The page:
Green Bay adds Gas-to-Energy Facility to 30-year-old Landfil
Brown County East Landfill in Green Bay, Wisconsin recently completed a feasibility study that determined it would be economically sound to convert methane gas into electrical energy by electric generators to the site. Two new Cat 3516A+ engines are projected to come on line in December of this year, housed in a new 30 x 100 foot building that will also contain the other gas processing equipment. 'We will be able to process 620 cfm through the system, enough to generate energy for 2,000 homes' says Chad Doverspike, Brown County Port and Solid Waste Department, Facility Manager. Historically, the landfill has flared off the gas collected from these wells and will continue to do so until the engines start running.
An important aspect of generating power from landfill gas is ensuring that methane collection rates meet project goals. The most common cause of reduced methane collection rates is the buildup of liquids in the gas extraction wells and collection system, hindering the easy flow of gas through the system. To address this concern, Brown County has been using both HammerHead® and AutoPump® (Patent Pending) air-powered automatic pumps from QED for several years to pump leachate and condensate from gas wells to keep the methane flowing at a high rate. 'We have over 130 wells using QED pumps at the East and West Landfill. The pumps have worked very well for us. Due to the severe duty and difficult conditions the pumps operate under they have to be cleaned occasionally. Some troublesome wells require us to pull the pumps yearly for cleaning. The pumps are easy to pull apart and clean on site. Landfill leachate is pretty tough to pump.' The QED pumps continue to manage the liquids at the landfill and keep the methane production at peak volume to realize the site's projected energy goals.
Variable flow rate needs are part of the pumping challenge at Brown County's landfills. Craig Wirtz, Brown County Solid Waste Technician, says: 'There are several variables that affect the flow rate needed at each well, including well depth (head), where the well is located in the landfill and whether there is a clay liner or a clay-plastic liner. Some parts of our landfills have only a thin clay liner that varies greatly (0.5-6 ft). Areas that have a thin clay liner (0.5 ft) can cause the pumps to run continuously during the spring thaw with flow rates from 250-600 gallons a day. Another variable is the type of garbage that the well is in - some areas of our landfill have paper waste that is so tight that it gives up little leachate (10-50 gallons per day).' A key advantage of the QED AutoPump is its ability to respond to these varying flow rate needs. Every AutoPump has built in level control that allows the pump to turn on and off depending upon whether or not there is liquid available to pump. This is a big advantage over pumps that have no built-in control and can burn out when they run dry.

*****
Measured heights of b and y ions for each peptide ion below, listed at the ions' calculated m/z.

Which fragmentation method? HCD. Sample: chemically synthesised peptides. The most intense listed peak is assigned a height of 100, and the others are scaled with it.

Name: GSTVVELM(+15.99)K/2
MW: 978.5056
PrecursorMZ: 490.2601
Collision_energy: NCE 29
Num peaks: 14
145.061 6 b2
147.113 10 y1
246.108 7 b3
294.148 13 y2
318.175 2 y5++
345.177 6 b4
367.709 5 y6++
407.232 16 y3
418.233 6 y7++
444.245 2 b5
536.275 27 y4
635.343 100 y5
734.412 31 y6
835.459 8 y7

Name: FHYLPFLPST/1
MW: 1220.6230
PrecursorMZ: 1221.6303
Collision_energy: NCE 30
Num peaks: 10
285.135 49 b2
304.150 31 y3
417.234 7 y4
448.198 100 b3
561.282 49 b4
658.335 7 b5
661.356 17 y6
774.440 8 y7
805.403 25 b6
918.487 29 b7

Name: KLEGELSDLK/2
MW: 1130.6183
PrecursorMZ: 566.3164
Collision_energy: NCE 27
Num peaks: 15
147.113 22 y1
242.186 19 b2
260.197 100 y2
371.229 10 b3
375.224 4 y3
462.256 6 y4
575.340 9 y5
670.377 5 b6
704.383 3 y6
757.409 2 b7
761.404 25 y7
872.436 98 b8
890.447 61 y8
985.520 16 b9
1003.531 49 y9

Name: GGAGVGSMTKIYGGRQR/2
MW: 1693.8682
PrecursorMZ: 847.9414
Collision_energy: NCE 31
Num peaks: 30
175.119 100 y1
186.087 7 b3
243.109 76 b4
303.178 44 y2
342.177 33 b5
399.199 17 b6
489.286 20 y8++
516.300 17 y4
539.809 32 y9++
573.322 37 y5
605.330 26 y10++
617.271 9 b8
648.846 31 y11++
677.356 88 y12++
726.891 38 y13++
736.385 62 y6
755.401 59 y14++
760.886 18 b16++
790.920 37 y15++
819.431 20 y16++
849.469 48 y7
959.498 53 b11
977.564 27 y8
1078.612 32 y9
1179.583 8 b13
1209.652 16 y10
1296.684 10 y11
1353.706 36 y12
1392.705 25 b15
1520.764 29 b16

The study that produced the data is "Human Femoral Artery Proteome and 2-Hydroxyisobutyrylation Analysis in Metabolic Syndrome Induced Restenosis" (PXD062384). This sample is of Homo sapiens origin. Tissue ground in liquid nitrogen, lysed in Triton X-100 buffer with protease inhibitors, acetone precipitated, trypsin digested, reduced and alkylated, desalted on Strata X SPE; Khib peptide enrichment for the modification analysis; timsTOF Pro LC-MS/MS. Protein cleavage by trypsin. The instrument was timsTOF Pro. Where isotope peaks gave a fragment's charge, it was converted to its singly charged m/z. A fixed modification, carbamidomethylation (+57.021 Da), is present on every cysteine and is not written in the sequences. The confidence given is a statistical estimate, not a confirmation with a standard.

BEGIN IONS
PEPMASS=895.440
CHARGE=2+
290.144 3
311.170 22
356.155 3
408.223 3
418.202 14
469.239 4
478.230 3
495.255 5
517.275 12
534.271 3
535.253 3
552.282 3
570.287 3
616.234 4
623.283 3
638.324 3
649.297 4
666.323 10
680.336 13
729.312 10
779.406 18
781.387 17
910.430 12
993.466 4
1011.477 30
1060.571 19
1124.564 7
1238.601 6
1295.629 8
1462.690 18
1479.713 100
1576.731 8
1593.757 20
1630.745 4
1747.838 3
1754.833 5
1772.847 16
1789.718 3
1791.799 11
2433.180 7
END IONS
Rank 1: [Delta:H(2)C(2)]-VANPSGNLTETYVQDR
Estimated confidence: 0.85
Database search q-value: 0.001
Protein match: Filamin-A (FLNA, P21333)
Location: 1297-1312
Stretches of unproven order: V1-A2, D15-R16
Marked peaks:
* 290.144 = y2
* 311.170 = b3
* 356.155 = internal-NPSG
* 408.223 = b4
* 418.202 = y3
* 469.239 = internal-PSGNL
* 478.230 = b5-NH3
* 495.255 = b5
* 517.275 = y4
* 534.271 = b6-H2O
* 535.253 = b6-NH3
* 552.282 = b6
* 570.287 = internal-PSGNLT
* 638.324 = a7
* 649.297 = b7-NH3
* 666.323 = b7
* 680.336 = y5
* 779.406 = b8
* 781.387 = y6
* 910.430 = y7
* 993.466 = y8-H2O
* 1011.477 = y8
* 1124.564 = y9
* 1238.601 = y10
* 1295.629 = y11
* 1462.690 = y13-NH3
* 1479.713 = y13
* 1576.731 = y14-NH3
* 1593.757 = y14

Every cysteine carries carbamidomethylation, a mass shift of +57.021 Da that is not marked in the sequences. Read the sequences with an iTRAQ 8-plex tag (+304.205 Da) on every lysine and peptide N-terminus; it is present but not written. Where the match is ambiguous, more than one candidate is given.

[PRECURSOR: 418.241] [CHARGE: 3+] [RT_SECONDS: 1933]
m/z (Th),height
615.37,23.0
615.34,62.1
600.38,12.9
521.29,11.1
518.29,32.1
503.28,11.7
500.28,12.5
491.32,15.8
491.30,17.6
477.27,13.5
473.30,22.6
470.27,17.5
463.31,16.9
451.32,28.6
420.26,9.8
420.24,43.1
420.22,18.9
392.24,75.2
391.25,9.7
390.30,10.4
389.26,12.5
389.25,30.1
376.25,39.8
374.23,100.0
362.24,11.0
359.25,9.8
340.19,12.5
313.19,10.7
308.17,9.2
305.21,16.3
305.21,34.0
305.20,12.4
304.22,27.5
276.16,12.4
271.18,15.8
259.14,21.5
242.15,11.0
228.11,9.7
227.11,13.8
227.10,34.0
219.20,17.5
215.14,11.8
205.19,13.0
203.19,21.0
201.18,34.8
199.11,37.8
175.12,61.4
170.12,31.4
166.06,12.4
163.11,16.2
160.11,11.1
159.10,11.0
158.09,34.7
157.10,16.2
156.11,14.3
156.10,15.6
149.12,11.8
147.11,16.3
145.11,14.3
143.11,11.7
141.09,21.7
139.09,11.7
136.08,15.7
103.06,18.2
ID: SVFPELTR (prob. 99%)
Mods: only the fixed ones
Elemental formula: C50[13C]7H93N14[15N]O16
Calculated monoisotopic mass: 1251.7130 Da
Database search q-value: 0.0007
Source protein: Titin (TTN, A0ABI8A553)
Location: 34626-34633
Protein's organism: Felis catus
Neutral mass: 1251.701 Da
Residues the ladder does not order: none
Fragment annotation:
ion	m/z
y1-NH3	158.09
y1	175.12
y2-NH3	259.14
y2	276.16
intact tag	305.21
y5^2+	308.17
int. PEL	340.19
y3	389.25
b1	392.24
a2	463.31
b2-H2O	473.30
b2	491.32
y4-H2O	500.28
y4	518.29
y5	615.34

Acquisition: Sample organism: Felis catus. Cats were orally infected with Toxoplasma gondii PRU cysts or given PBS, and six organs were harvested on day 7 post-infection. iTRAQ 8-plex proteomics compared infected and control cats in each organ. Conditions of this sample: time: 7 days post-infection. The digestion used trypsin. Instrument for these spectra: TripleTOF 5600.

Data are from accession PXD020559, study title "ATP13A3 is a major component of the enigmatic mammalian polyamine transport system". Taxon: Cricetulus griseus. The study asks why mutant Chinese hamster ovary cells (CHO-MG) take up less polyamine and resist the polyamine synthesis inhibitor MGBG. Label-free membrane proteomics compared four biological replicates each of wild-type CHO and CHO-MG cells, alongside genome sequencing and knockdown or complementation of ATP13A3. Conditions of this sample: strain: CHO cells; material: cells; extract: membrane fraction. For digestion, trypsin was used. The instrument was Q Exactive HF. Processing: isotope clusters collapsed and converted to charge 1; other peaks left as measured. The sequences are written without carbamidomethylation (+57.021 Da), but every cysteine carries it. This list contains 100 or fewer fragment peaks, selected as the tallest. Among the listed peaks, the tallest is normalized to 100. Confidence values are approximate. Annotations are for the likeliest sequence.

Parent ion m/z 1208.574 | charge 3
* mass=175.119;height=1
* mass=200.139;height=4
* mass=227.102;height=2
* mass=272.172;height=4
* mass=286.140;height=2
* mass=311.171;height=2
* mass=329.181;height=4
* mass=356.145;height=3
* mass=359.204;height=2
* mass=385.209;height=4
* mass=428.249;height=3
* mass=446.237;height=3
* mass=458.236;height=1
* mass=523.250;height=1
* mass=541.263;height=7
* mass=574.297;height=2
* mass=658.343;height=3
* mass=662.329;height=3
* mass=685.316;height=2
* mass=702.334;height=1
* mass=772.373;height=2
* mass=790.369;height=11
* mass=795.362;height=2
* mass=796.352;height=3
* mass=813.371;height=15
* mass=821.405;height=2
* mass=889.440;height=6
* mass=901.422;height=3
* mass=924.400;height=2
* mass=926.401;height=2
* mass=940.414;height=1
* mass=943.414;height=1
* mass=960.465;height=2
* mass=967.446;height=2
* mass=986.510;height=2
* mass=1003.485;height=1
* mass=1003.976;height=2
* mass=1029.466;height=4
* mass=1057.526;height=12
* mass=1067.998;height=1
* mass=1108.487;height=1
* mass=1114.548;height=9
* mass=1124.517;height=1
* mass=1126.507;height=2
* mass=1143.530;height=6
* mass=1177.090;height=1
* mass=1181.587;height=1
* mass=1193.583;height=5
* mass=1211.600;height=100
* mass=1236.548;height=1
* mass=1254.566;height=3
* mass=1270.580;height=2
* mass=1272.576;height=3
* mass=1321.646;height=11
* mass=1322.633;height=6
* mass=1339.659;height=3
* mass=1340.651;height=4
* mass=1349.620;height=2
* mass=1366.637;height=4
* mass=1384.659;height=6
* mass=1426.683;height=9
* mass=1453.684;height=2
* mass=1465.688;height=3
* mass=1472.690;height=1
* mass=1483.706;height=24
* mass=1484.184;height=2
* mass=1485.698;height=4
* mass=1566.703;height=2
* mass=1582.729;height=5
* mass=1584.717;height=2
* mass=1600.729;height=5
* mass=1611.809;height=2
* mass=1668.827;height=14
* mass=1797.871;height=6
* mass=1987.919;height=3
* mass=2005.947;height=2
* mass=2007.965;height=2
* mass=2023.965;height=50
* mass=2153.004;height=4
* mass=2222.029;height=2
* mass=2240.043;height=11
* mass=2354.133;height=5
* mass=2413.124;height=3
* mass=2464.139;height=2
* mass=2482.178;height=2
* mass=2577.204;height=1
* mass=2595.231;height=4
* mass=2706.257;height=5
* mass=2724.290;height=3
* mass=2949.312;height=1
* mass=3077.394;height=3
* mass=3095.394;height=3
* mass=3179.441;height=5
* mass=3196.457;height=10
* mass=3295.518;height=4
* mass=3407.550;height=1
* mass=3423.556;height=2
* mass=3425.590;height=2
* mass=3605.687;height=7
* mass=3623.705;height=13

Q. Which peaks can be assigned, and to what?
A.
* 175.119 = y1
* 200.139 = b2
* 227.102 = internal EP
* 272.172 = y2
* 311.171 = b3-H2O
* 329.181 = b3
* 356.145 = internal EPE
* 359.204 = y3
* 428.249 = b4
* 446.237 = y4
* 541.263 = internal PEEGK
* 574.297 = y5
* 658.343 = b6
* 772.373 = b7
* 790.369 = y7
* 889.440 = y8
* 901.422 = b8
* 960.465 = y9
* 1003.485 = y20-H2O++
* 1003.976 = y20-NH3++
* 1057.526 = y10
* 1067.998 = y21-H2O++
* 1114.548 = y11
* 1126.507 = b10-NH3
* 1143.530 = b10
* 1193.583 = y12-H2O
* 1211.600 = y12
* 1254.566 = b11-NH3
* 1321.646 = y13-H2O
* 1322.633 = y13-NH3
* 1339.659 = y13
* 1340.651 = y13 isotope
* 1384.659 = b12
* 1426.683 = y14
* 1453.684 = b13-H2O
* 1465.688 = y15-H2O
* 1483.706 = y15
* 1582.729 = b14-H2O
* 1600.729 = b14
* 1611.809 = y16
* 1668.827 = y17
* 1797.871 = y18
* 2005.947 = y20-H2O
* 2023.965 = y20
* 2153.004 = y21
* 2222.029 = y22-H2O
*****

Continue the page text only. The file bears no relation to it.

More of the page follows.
Chad Doverspike has been very pleased with the service. 'QED has been very responsive to our needs. Our local QED representative, Tom Lawn, has been involved with our site since the initial feasibility study through the installation of the first pumps. He continues to assist us with technical needs and management of the leachate pumping system currently in operation. We have been very pleased with the support we have and continue to receive from the entire QED organization.'
Brown County operates two landfills. The East landfill (5,400,000 tons of waste), opened in 1976 will be the site of the LFGTE plant. The West Landfill (3,800,000), opened one year later, has the potential to come on-line.